Relocating Pastorian Medicine: Accommodation and Acclimatization of Medical Practices at the Pasteur Institutes in China, 1899-1951
- Author(s): Liu, Chien-Ling
- Advisor(s): Baldwin, Peter
- et al.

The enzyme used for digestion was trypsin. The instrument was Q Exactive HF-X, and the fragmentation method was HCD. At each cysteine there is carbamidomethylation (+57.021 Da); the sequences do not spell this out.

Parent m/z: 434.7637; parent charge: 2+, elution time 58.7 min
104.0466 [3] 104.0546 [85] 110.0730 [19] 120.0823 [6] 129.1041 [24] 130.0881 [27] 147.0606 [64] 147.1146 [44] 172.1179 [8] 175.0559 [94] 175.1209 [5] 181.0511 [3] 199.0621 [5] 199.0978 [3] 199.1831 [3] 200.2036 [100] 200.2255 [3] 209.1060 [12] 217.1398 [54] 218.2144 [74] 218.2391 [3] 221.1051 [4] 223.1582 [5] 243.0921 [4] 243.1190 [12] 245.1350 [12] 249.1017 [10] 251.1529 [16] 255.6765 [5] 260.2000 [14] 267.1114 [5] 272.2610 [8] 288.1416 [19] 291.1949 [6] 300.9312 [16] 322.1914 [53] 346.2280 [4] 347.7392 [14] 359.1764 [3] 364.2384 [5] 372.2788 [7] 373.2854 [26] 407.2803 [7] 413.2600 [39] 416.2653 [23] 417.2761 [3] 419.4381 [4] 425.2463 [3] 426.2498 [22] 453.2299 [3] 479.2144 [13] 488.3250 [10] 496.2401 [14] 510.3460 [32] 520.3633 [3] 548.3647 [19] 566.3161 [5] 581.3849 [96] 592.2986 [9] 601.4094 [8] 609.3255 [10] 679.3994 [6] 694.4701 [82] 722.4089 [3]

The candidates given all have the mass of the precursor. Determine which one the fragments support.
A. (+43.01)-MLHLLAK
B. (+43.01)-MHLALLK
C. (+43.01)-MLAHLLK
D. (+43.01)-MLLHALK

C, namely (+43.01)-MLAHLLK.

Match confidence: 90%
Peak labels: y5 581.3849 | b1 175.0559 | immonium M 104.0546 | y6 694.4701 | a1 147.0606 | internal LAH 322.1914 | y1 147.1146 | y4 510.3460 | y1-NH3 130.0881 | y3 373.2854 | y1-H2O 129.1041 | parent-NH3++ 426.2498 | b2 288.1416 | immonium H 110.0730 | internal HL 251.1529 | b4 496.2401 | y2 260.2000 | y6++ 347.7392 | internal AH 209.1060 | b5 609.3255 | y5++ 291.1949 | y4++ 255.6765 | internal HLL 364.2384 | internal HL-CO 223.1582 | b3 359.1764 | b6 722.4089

In contrast to the historical assessment of modern medicine as an emanation of hegemonic European domination operating exclusively under its auspices and presumably diffused to the rest of the world, this dissertation offers a new approach to discovering the collision, collaboration, and compromise between the local Chinese and the Pastorians in China, by focusing on medical practices in the network of knowledge circulation and influences of material culture and social beliefs on knowledge formation. Drawing upon evidence from archives both in China and in France and investigating how the practices had been shaped within environmental, political, and socio-cultural constraints, it argues that Pastorism in China functioned as a special style of practice, marked by its emphasis on localism that was unique to China. On the one hand, Pastorians in China validated traditional medical practices, which relied upon the Chinese textual tradition, by providing scientific explanations based on toxicology, immunology, and pharmacology. Moreover, they learned and adapted on the ground, by incorporating local knowledge and accommodating local political circumstances and socio-cultural practices within their vaccination campaigns. On the other hand, they accounted for the acclimatization of local environmental specificities, pertaining to pathogens and animal species, in their vaccine production. These encounters and practices informed the colonial understanding of local meaning of public health, contagion, and immunity. Conversely, the ensuing knowledge reshaped the colonial medical practices and public health measures. The connections among the European Pastorians, Chinese practitioners of traditional medicine, and Chinese practitioners of Western medicine, as well as other colonial and international medical personnel and institutions, enabled multi-directional and transnational mobility that served as a fertile ground for mutual accommodation and created the contemporary medical landscape, which laid the foundation for modern integrative medicine and health care in the present day Chinese state.